Although we'd heard the scuttlebutt for some time that Fly Golden Eagle and several others would play a show on Dec. 15, the venue remained a big, fat question mark. But word came 'round just a few days prior that the festivities would be held at much-loved East Side wing spot Ghot Wingz. We were also stoked to find that Thunderbitch — that's the new project fronted by Brittney Howard of the recently Grammy-nominated Alabama Shakes, playing what may be their only show ever — Natural Child, James Wallace and the Naked Light and Promised Land would round out the bill. Considering the modest size of the chicken joint and the hip-as-they-come lineup, we were fairly certain Ghot Wingz would g(h)et pretty (g)hot and crowded quickly. After all, how many chances does one get to see a Grammy nominee play a set in a Gallatin Pike chicken-wing restaurant?
We turned up early on Saturday night to find friends eating wings and drinking beer and "hunch punch" beneath the warm, angelic buzz of fluorescent light. The bands were to play in the side room, where wood paneling and glowing strands of Christmas lights — but not necessarily the wall-mounted flat-screen TV — gave the whole affair something of a 1970s atmosphere. Perfect for openers Promised Land, whose brand-new Stoned Eagle EP very much reminds us of The Band, Big Star and The Kinks, among others. Live, however, the Land's twangy, dirty tones and sloppy, swinging grooves are most reminiscent of The Byrds and the Burrito Bros., for our money. We expect big things from these youngsters, seeing as how their tunes "Cool Me Down" and "Fuck Cancer" are instant local classics.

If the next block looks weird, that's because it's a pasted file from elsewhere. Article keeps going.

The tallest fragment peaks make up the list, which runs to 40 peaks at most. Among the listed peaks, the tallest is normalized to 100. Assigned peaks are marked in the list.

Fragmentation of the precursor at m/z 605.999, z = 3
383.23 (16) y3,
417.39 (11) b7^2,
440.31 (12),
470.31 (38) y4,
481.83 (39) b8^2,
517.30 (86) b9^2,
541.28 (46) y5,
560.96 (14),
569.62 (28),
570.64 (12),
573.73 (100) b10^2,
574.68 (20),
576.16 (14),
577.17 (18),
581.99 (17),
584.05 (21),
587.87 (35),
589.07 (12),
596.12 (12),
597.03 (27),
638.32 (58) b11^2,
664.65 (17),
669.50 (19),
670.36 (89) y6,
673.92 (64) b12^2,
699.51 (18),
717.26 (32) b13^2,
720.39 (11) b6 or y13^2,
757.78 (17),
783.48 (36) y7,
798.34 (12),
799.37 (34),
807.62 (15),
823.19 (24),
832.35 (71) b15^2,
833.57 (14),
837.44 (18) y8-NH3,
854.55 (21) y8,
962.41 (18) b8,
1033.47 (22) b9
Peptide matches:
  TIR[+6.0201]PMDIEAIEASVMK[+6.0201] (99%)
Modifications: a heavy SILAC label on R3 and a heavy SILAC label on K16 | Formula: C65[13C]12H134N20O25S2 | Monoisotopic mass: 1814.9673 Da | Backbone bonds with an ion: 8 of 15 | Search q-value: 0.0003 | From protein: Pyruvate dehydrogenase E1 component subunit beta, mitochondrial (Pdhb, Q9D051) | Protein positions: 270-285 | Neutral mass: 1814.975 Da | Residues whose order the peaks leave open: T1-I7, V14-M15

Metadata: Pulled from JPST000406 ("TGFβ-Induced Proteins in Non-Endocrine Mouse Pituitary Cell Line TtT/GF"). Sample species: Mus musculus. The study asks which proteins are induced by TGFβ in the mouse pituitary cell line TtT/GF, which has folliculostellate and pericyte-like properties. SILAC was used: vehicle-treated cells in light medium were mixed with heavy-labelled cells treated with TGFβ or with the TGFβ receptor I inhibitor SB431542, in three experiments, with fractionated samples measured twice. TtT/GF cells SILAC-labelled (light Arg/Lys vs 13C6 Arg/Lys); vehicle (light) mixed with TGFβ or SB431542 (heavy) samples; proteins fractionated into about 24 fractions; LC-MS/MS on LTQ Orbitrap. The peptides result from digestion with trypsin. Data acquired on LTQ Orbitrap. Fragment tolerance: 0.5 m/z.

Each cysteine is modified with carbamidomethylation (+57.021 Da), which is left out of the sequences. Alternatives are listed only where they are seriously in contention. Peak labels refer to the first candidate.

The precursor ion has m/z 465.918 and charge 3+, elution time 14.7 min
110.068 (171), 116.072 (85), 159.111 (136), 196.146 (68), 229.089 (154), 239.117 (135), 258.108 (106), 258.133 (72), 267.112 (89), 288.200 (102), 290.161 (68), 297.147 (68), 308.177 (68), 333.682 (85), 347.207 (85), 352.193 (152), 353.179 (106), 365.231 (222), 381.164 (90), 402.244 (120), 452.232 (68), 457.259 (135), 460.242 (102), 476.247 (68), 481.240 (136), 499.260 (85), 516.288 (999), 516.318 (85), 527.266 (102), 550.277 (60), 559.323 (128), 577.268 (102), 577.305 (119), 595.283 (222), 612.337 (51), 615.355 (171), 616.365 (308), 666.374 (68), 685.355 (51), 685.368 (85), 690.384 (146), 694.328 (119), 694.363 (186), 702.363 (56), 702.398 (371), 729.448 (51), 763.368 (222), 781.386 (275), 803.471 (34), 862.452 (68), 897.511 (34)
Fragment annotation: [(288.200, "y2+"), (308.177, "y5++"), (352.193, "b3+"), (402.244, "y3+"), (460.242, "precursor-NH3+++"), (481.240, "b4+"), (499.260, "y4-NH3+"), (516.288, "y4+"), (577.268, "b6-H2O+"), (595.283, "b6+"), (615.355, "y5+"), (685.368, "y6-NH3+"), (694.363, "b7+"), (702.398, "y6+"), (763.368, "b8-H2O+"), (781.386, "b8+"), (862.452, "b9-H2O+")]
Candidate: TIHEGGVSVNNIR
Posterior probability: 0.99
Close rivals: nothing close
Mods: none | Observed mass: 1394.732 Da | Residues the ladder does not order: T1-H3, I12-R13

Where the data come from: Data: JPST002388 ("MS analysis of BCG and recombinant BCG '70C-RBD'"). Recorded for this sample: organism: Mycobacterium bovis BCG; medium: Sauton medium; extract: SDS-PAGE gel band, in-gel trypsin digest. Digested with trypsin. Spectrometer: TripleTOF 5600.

Although, socially speaking, James Wallace and his Naked Light seem relatively tight with most of the other outfits on the bill, the band's playful, upbeat folk pop was sort of the sonic outlier of the night. Their whimsical auxiliary percussion, bouncy rhythms, fingerpicked guitar parts and land-line telephone as secondary mic certainly didn't make for the most visceral set we witnessed, but we enjoy the mildly Nilsson-esque big-picture optimism of "Worse Things Have Happened."
With our cup of hunch punch doing the trick (and also beginning to wear the enamel off The Spin's teeth), we particularly enjoyed the sultry, psychedelic garage pop of Fly Golden Eagle. Truth be told, sound in the increasingly muggy confines of Ghot Wingz's side room was a notch below terrible, the PA leaving frontman Ben Trimble's vocals fuzzy and largely indiscernible. But who needs audible vocals when you've got bobbing, bass-driven party jams like "Psyche's Dagger" and the driving, groovy hurricane of tension and release that is "Devil's Eye (Basilisk)"?